Demolition work on the KI Sawyer building suspended

KI SAWYER, Mich. (WLUC) — Plans to demolish 13 vacant buildings at the former KI Sawyer Air Force Base are taking longer than expected.

They now belong to Marquette County. In 2020, the county received $12 million in federal CARES Act money to demolish buildings for redevelopment.

However, there was a setback.

“As part of that process, there had to be an assessment by the State Historic Preservation Office,” said state Sen. Ed McBroom (R). “And they said those buildings were valuable to the people of Michigan and couldn’t be torn down immediately.”

Marquette County Administrator Scott Erbisch said that determination pushed back the demolition, putting federal money at risk.

“The dollars we have through CARES need to be spent by May 2024. This process we are in right now could take us into June or July [2024]”, Erbisch said.

Martha MacFarlane-Faes, deputy director of the State Historic Preservation Office (SHPO), said the agency was required to review projects receiving federal funding. The KI Sawyer site met the criteria of the National Register of Historic Places.

“Michigan was a very important point of strategy during the Cold War to protect the United States, KI Sawyer plays in that. It’s probably the best example we have in Michigan of a relatively intact strategic airbase,” MacFarlane-Faes said.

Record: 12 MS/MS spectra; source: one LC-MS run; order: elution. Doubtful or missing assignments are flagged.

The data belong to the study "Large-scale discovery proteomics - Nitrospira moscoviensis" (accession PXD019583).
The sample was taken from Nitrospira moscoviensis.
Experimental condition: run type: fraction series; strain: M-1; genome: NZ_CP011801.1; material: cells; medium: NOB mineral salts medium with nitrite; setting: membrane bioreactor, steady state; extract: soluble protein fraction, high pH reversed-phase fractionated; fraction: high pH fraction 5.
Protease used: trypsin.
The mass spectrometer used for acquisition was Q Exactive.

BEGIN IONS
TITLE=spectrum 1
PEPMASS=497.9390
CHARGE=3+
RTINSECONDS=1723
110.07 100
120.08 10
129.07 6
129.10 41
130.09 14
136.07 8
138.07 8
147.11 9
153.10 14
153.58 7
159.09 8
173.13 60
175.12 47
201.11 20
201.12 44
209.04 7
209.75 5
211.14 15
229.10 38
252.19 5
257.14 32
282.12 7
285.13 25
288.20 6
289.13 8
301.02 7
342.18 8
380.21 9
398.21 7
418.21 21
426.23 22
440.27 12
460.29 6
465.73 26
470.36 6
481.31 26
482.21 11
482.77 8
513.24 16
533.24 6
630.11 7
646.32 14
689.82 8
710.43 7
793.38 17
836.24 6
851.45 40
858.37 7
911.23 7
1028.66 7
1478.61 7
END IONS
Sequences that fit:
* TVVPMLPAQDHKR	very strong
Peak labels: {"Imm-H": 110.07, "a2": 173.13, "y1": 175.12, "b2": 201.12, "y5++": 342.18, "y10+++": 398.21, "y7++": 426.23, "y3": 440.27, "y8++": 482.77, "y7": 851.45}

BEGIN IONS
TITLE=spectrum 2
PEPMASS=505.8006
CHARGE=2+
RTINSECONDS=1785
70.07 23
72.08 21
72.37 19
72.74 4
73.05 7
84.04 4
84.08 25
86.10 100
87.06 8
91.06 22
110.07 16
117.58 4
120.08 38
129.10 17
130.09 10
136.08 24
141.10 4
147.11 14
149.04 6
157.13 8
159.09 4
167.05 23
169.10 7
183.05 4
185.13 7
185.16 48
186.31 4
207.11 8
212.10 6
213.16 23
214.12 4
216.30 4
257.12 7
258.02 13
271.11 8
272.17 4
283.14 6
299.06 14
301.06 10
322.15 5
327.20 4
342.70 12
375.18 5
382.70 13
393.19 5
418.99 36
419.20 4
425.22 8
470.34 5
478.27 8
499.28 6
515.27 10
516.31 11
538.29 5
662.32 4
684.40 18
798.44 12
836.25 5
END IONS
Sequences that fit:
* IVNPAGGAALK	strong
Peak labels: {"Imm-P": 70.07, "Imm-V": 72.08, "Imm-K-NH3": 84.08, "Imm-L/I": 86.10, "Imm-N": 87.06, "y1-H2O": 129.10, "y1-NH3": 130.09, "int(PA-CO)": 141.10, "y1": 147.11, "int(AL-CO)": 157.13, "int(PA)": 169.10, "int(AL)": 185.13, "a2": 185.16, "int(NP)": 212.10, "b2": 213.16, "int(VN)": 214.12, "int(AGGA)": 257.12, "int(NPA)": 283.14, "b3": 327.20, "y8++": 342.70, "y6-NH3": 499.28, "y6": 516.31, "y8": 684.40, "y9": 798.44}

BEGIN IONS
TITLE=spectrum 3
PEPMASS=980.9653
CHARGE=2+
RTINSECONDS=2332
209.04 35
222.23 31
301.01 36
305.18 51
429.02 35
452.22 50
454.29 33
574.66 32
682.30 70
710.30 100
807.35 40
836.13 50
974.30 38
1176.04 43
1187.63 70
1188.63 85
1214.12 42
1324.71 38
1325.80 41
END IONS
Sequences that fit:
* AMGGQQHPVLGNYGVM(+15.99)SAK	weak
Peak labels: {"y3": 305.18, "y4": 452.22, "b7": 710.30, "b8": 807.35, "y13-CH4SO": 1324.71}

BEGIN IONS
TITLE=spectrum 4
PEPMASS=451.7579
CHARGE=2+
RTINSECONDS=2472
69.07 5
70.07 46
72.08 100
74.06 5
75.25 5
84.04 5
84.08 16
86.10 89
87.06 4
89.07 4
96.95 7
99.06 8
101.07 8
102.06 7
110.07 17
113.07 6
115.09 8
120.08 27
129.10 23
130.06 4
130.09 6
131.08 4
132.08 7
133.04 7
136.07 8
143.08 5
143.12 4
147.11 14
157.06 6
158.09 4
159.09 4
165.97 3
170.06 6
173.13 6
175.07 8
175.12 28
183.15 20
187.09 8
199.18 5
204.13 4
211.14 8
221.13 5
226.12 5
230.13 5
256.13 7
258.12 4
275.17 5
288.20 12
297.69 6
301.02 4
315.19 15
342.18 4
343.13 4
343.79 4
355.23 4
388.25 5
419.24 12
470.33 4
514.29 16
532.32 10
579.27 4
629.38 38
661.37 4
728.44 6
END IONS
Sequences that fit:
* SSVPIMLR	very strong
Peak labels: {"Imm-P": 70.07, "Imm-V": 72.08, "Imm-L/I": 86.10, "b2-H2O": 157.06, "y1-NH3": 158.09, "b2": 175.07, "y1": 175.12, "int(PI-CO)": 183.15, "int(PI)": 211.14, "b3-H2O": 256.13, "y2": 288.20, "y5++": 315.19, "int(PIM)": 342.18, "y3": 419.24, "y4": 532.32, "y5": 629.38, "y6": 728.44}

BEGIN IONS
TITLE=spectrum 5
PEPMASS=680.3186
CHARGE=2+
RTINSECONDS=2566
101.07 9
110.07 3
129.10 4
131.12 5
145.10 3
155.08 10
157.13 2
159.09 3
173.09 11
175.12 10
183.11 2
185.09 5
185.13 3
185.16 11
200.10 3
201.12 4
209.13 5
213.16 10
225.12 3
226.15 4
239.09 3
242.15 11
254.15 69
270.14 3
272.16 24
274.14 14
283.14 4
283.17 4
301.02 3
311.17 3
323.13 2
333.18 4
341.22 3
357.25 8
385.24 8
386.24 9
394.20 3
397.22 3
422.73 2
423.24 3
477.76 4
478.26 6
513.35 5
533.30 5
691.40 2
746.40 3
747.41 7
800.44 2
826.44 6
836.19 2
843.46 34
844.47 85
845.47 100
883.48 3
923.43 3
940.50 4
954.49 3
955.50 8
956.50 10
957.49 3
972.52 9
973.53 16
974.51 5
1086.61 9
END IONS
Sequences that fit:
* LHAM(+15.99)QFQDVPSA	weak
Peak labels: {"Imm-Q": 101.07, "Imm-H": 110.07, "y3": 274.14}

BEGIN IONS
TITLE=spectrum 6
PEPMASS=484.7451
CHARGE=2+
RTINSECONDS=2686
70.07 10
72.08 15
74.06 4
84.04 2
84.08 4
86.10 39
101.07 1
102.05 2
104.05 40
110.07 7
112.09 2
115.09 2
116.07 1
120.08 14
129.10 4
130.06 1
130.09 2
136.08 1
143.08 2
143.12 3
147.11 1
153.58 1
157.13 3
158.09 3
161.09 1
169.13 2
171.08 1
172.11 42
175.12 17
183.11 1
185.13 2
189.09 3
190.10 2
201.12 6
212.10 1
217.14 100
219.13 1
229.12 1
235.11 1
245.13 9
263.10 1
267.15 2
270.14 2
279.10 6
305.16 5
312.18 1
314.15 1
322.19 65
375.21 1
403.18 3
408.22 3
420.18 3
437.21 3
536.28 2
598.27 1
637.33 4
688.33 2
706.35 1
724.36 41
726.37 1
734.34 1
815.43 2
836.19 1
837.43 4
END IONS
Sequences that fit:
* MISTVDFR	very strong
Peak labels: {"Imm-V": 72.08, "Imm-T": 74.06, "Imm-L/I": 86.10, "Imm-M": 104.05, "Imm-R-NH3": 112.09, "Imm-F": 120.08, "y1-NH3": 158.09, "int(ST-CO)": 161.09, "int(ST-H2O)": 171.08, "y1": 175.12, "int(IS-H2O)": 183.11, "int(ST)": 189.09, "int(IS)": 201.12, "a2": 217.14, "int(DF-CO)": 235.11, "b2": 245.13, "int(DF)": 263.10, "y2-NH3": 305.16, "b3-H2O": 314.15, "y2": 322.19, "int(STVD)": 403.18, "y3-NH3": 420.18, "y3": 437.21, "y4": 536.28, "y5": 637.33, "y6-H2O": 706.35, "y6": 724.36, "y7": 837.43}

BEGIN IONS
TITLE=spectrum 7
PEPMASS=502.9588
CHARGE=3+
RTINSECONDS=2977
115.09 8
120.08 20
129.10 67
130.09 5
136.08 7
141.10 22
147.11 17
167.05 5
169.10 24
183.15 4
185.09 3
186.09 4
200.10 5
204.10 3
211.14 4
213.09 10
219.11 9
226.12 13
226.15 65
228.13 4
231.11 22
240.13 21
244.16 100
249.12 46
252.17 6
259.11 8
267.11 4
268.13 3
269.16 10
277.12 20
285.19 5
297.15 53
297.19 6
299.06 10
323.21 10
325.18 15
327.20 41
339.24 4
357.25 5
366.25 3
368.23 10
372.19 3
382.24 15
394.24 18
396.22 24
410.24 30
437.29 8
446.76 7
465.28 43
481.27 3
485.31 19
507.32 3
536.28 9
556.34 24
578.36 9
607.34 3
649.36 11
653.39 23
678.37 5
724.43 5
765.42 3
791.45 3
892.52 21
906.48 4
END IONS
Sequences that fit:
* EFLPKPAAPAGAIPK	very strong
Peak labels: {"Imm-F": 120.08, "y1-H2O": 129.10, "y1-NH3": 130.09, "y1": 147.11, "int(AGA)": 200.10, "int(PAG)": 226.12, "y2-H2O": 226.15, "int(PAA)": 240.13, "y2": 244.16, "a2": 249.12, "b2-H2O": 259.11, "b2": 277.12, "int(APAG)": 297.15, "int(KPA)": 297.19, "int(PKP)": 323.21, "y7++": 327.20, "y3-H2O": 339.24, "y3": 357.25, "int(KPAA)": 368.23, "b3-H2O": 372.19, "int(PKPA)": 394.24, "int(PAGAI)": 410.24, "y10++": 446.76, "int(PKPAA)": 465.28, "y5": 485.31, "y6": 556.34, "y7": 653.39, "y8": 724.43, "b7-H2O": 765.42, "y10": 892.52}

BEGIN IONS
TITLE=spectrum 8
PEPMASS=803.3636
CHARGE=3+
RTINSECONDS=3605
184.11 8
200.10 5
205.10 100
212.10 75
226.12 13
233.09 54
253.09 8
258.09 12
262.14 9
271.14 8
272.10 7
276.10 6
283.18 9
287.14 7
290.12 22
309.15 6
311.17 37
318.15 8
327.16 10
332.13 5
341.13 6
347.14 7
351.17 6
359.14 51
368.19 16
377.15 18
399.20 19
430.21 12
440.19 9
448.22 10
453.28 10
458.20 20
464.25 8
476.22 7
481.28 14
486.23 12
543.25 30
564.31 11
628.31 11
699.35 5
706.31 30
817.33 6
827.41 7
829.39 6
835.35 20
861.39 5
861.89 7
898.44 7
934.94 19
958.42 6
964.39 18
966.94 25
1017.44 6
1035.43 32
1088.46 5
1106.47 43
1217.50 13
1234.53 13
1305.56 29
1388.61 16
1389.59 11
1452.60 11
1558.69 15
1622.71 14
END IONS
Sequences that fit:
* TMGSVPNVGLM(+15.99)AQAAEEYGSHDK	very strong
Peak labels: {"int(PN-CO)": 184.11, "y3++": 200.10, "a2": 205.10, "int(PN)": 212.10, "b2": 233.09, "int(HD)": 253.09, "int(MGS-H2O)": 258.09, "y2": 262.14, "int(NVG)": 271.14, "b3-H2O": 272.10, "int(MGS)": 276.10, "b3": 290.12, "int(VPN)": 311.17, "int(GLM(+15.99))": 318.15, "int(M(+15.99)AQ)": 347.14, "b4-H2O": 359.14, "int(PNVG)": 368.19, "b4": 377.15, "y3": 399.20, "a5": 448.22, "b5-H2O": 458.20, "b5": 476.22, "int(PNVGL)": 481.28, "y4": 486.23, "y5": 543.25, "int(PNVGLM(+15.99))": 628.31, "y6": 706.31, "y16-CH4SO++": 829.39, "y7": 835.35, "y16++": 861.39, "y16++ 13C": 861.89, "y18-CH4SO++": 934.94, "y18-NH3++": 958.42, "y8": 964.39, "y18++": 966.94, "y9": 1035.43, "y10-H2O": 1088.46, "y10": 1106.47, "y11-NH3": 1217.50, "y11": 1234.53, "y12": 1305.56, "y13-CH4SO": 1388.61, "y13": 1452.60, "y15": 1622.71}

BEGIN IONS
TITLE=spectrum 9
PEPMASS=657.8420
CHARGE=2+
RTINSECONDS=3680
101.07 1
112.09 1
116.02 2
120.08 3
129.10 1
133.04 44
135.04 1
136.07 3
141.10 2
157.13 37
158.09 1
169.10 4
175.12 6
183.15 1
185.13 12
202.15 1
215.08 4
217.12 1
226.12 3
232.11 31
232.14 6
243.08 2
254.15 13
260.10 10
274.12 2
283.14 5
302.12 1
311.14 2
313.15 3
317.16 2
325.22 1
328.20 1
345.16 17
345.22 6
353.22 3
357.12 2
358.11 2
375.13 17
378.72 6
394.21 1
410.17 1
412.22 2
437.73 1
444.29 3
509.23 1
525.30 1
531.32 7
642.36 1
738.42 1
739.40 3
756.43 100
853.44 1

MacFarlane-Faes said SHPO would like to document the structures, and that doesn’t stop development.

“We don’t object to that. We understand the community’s interest in economic development,” MacFarlane-Faes said.

However, McBroom said time is running out. The senator said several businesses were looking to expand on the sites after demolition but now had to wait.

“These sites are prime development sites for those looking to move here if they want to be close to an airport, rail services, UP culture,” McBroom said.

The Marquette County Administrator said the vacant buildings posed hazards.

“Lead-based paint problems outdoors, indoors, deteriorated ceilings, mold is a significant hazard,” Erbisch said.

MacFarlane-Faes said SHPO is currently working with the county to further review and investigate the buildings before they can be demolished.

“There are a few extra steps they have to take and some documents they need to produce that they’re working on and we’re helping with that process,” MacFarlane-Faes said.

But, there is no concrete timetable for when it will be finished.

Meanwhile, UP lawmakers say they plan to demand changes to SHPO’s leadership and budget when the legislature returns to Lansing after the election.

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